Good news! The June 5th midterm election results will translate into significant funding for biking, walking and public transit throughout the Bay Area and state; thanks to all of you who got out there and voted!
Regional Measure 3, which will increase bridge tolls in the Bay Area to raise $4.45 billion for transportation, won by almost 54 percent. While the measure was not perfect with its heavy emphasis on highway expansion and improvements, RM3 will bring $150 million regionally for Safe Routes to Transit and Bay Trail projects, $100 million for North Bay Transit Access Improvements, and $40 million to SMART for its extension to Windsor and Healdsburg. Additionally, RM3 will support BART, Caltrain, AC Transit and Muni fleet improvements, improvements to the regional Clipper fare payment system, upgrades to ferries and ferry terminals, and will provide operating funds for express buses. Click here for a complete list of RM3 funded projects.
Proposition 68, the first parks and water bond on a statewide ballot in more than 10 years, won by almost 58 percent. Prop. 68 allocates $4.1 billion for a broad mix of parks and water projects, including biking and walking trails and improved resilience to climate change.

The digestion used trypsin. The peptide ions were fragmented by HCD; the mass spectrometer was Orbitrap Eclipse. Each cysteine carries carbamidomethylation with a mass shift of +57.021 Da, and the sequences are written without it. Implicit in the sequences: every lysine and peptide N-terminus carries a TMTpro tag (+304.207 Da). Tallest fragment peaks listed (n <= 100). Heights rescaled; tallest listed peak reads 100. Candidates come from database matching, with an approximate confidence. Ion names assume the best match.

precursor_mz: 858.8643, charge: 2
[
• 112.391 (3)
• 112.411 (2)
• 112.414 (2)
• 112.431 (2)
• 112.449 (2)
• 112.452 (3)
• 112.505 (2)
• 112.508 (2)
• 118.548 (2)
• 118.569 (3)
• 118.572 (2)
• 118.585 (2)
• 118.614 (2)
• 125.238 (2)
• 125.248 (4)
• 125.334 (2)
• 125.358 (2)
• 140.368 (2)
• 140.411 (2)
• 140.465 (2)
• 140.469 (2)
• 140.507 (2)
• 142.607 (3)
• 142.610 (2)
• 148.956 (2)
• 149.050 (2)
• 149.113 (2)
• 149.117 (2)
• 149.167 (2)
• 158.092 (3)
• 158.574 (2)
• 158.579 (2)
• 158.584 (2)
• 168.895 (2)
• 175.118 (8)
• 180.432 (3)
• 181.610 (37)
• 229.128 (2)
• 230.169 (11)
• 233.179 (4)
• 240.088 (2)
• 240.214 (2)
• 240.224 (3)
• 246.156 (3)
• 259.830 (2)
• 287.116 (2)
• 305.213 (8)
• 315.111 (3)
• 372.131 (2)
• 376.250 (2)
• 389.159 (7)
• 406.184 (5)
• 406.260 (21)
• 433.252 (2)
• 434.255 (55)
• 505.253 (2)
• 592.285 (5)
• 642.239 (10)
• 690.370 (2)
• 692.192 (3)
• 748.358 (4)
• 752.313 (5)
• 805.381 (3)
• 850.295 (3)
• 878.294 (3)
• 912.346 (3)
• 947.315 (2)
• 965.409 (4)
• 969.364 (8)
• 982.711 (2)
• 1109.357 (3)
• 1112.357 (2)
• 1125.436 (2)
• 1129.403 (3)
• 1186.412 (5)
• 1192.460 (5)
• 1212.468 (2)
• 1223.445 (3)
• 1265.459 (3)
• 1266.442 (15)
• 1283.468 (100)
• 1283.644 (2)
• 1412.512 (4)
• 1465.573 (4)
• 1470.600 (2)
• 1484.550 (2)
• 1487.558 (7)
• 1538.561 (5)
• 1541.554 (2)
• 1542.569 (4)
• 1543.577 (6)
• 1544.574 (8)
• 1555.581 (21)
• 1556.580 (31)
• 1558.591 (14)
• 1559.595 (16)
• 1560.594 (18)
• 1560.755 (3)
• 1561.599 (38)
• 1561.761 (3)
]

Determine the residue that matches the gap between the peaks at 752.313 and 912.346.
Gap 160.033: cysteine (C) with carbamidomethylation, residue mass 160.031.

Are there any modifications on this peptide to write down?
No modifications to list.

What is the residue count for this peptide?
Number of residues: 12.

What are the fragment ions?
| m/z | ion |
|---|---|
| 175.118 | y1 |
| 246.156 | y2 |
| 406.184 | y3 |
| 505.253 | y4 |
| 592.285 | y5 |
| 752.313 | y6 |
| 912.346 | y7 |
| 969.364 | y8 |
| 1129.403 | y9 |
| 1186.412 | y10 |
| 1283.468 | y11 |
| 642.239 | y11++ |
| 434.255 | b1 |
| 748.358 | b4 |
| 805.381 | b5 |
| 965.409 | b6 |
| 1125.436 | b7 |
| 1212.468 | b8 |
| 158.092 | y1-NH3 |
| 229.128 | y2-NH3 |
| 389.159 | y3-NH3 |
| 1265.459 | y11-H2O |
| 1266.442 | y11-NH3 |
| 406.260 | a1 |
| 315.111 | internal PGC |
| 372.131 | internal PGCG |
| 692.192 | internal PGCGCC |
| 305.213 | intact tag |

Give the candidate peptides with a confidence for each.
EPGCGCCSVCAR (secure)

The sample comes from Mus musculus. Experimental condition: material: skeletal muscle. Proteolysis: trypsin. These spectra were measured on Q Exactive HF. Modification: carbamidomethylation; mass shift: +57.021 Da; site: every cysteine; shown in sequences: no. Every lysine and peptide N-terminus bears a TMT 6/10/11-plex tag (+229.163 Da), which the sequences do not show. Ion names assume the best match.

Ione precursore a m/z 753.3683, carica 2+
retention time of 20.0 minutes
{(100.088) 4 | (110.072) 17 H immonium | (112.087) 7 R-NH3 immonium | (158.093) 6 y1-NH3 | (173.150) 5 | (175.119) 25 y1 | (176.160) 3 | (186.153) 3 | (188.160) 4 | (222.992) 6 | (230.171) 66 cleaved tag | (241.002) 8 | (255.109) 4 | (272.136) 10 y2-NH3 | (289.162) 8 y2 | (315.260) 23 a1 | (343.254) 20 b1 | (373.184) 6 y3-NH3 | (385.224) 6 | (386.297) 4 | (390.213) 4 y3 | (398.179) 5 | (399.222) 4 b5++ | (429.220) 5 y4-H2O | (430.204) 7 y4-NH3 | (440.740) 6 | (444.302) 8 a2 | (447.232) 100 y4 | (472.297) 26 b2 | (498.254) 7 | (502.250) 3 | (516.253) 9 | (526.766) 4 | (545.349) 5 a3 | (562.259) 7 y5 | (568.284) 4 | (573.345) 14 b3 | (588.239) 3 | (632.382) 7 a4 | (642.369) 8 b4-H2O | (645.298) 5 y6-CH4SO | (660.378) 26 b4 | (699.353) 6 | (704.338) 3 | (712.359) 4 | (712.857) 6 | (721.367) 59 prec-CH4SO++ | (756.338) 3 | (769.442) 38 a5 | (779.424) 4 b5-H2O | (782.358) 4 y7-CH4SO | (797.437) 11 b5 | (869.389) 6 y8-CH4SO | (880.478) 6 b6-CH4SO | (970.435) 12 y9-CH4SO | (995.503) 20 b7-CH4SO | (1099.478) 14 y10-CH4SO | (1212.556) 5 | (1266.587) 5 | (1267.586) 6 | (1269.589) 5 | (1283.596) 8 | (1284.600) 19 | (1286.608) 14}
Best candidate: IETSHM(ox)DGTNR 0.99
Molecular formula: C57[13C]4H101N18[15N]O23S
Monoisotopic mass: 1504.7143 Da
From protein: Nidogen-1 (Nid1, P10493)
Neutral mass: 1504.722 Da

Proposition 69, which restricts money from the recently-enacted S.B. 1 gas tax increase to be set aside strictly for transportation purposes, passed by a whopping 81 percent. Hopefully, the measure’s passage will help deflate the current effort to repeal the gas tax, which will be on the November ballot. S.B. 1 provides significant funding for roadway improvements and will go a long way in getting many of Sonoma County’s deteriorating roads repaved, in addition to supporting other transportation improvements needed.
Proposition 70‘s failure is good news. It means that cap-and-trade funds will not be held hostage in the future. Prop. 70 would have amended the state constitution to require a two-thirds vote by the legislature when deciding how to spend cap-and-trade funds six years from now. This currently only requires a majority vote. Right now, sixty percent of cap-and-trade’s Greenhouse Gas Reduction Fund goes for high-speed rail, transit, and the Affordable Housing and Sustainable Communities program. The rest is “discretionary,” which means every year the legislature decides which programs to fund.